• May also provide automated PP and publication to the Web
Probably the most common and well-known examples of tethering are school portraits, pictures with Santa, or other situations where the camera is on tripod and the emphasis is on moving people through a portrait set. We have all seen it done.

The closest you will get to true tethering in the Pentax world would be a 645Z being run by Pentax Image Transmitter 2 software via USB. The next closest you could get would be a K-S2 on wireless tether using the Image Sync app and more distant would be the K-3 on the Flu-card.


Steve

* Lightroom offers tethering for a selection of Nikon, Canon, and Leica cameras only. Due the limitations of the feature, Martin Evening in "The Adobe Photoshop Lightroom 5 Book" (Adobe Press) suggests the option of foregoing the tether feature in favor of using the camera maker's tether solution in conjunction with a "watched" directory (auto-import). Lightroom will "watch" the directory and do auto-import including initial PP on any image files that are saved there. For more information on how this works, see:

http://ptgmedia.pearsoncmg.com/imprint_downloads/peachpit/peachpit/lightroom...thered_EOS.pdf
Not sure why you place the flu a distant 3rd it is capable of all your Tether criteria which the ks2 and it app certainly isn't ?
Unless you mean generic flu-car not the Pentax O-fc1.....
Flu (O-fc1)
A full on tethered solution, OTOH will:[LIST][*]Manage a live connection (usually wired) to between camera and computer
Managed views are available wireless
[*]Allow you to view most, if not all camera settings
All major functions are accessible and adjustable from a browser
[*]Allow full access to do most, if not all, camera settings and operations from the computer keyboard/mouse (shutter release included)
All major functions are accessible and adjustable from a browser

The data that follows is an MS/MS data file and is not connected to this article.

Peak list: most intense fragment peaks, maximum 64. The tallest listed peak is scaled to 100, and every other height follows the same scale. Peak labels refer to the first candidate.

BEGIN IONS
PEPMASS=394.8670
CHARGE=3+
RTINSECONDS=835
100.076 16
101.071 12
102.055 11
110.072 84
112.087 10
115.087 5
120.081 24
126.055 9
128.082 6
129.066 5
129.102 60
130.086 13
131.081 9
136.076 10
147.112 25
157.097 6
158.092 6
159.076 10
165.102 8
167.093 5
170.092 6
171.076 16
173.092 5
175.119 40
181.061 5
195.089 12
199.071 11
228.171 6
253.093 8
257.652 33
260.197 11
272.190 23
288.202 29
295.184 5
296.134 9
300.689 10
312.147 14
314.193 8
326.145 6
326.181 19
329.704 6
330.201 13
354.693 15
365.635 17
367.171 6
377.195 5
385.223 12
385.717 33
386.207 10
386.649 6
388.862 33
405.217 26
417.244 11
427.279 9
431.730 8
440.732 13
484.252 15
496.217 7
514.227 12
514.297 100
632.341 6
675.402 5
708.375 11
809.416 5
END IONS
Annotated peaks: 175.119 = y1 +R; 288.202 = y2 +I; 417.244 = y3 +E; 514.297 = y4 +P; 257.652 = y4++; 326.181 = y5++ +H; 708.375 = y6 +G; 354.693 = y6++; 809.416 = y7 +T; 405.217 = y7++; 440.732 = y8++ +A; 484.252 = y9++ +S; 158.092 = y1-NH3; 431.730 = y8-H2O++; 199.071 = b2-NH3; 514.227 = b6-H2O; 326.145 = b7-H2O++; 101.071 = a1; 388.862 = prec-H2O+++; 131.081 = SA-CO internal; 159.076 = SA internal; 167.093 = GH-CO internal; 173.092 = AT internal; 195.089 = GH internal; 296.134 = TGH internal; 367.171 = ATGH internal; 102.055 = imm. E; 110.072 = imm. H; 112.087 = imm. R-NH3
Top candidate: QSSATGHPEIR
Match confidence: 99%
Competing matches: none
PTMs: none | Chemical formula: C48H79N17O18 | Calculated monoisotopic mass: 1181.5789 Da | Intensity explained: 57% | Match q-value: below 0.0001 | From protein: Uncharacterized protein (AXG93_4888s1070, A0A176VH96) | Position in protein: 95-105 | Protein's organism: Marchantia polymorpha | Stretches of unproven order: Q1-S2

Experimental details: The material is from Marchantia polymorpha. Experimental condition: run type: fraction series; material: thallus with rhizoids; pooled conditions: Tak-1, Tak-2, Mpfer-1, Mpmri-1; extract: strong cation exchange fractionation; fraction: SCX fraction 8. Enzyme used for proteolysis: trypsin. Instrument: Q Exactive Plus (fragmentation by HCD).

[*]Support live view via the computer monitor
Live view is available wireless
[*]Automate file download to a storage device, often enough to a "watched" directory (folder) associated with a program such as Lightroom*
Trek apps allow automated download to a watched folder
[*]May also provide automated PP and publication to the Web
You can do anything you like with an on action from the watched folder

The only thing I can say is you need to 'do it yourself' neither pentax nor Trek will hold you and and don't provide turn key limited solution
06-21-2015, 06:02 AM   #7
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Besides a link full tethering requires two thing 1. Software support for a given camera on the computer. 2. Firmware support in the camera. The camera firmware support is necessary to allow computer keystrokes to substitute for push button and dial inputs on the camera - to allow the camera to be remotely operated by the computer.

Since the original post mentioned HDMI input to a monitor - I would like to discuss what I am doing in that regards. I am using a 55 inch LG 4K TV (a UB8500) as my computer monitor. This does several things for me. One is that the LG is a wide gamut screen which supports the adobe color space - not just sRGB. Another is that as a consumer mass market device the LG is a much lower cost device than a comparable computer monitor would be - if you could find a 55 inch computer monitor. Another thing it brings is that it has a USB input which allows me to plug in a USB card reader and view pictures on the 4K screen.

I was simply stunned the first time I viewed pictures from a crappy little S3is Canon at 4K resolution. It was the first time I was able to see a 6 megapixel image at full resolution anywhere. Six megapixels - on an lcd - looks surprisingly rich and detailed - much more than I expected. The image from the S3is measured approximately 26.5 inches by 35.3 inches while the 6 megapixels from my original istD measure about 26" by 39". The istD shots look even better - as might be expected.

Viewing the 24 megapixels of a K3 at full resolution and comparable amounts of detail size would require a 110 inch 8K screen where the pictures would be about 52 inches by 78 inches. It is going to be a long time before I see all of a K3 image at once. Even large prints don't really have the look that an LCD gives to a digital picture. Because of the limitations of 4K - which can display a little over 8 megapixels maximum in a 16 x 9 format - viewing anything bigger than 6 megapixels on the screen doesn't show more detail than a 6 megapixel shot shows since you aren't seeing all of the pixels available from the source - but only roughly a 6 megapixel sub set of them. For example K3 shots displayed on a 4K screen actually show only about 1/4 of the pixels the camera captured.